NOW THAT THE WORLD Trade Center towers are gone, will Tony Soprano still glance at them in his rearview mirror as he drives home on the New Jersey Turnpike? Or will The Sopranos' producers have him looking back at the now denuded skyline of Manhattan--at the squat residential towers of Battery Park City, all dressed up in frills and pink veneer?
Not likely. The twin towers were that rare entity in the American architectural fabric: a good, perhaps even a great, work of architecture. Everyone knows that few of the other towers on the southwestern tip of Manhattan are any match for what was lost. The towers' destruction has brought home something that perhaps had not been so obvious before: how critically important buildings are not only to our aesthetic sensibilities but also to our public and communal lives.
Minoru Yamasaki's soaring World Trade Center towers, finished in 1973, were the indisputable icon--sometimes beloved, sometimes vilified, but always unavoidable--of America's greatest metropolis: The glinting, thin, vertical aluminum struts of the structural facade guided the eye seamlessly skyward, while at ground level the towers' coupling made a noble (if imperfect) plaza. Now that a 16-acre hole has replaced that austere plinth, we are inevitably confronted with the question of what the built environment's public spaces could and should be.
IT IS A TRUISM TO STATE THAT ARCHITECTURE composes the immediate physical environment of our lives. But in this country, we too often forget that high-quality architecture is also a social good, one that more than repays the investment. European architecture has demonstrated this repeatedly. Public-housing complexes in the Netherlands, where thoughtful design and good construction are the norm, consistently help to integrate marginalized groups (immigrants, minorities, and the elderly, among others) into their larger communities with a combination of exciting forms and careful attention to the scale and proportions of the buildings in relation to their surrounding context. Innovative civic architecture such as the recent Vuotalo Cultural Center--a hybrid library, art gallery, theater, and cafe in Finland designed by the firm of Heikkinen-Komonen--serves to draw people out of their homes and into the public realm, encouraging them to identify with their communities and become more active in them. Dignified and stimulating public buildings such as Jean Nouvel's Institut du Monde Arabe (a mixed-use information resource center in Paris devoted to Arab culture) and Peter Zumthor's Kunsthaus (an art museum, cafe, bookshop, and piazza in Bregenz, Austria) can help to instill respect, commitment, and--by fostering participatory action--sometimes even a healthy skepticism toward the institutions that they house.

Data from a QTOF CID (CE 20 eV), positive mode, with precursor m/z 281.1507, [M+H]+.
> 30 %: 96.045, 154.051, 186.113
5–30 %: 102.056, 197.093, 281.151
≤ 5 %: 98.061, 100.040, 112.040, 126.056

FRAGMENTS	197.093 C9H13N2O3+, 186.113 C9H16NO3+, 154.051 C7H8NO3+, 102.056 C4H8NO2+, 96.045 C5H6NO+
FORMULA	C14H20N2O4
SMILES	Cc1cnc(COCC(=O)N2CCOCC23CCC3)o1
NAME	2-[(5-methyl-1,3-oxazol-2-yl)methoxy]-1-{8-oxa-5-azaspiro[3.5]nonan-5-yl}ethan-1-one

It's not that Americans aren't interested in good architecture; after all, they often head to Europe on summer vacation. Europe has a longer history, more architectural monuments, and much denser and more richly textured cities. And it has both the old built fabric and the new architecture--some of it designed by American architects--that has captured the media's and the public's imagination: the Reichstag in Berlin, the grands projets of Paris, the new Tate Gallery in London, and the Guggenheim in Bilbao, Spain. American tourists make a point of visiting these buildings. Can anything similar be said about Europeans--or Americans, for that matter--who travel around the United States? Europeans who come here go to New York City, where they marvel more at the collective height of the buildings than at their individual quality (the CitiCorp Building and a few others notwithstanding). If they go elsewhere, it is often to revel in the spectacle of kitsch architecture at Disney World. Or to make pilgrimages to the Grand Canyon and Yosemite.
Among practicing architects here and abroad, it is axiomatic that there is much more contemporary architecture of high quality to be found in Europe than in the United States and that innovative, inspiring architecture--as well as architecture that is well built and long lasting--is constructed less frequently here than almost anywhere in Europe. …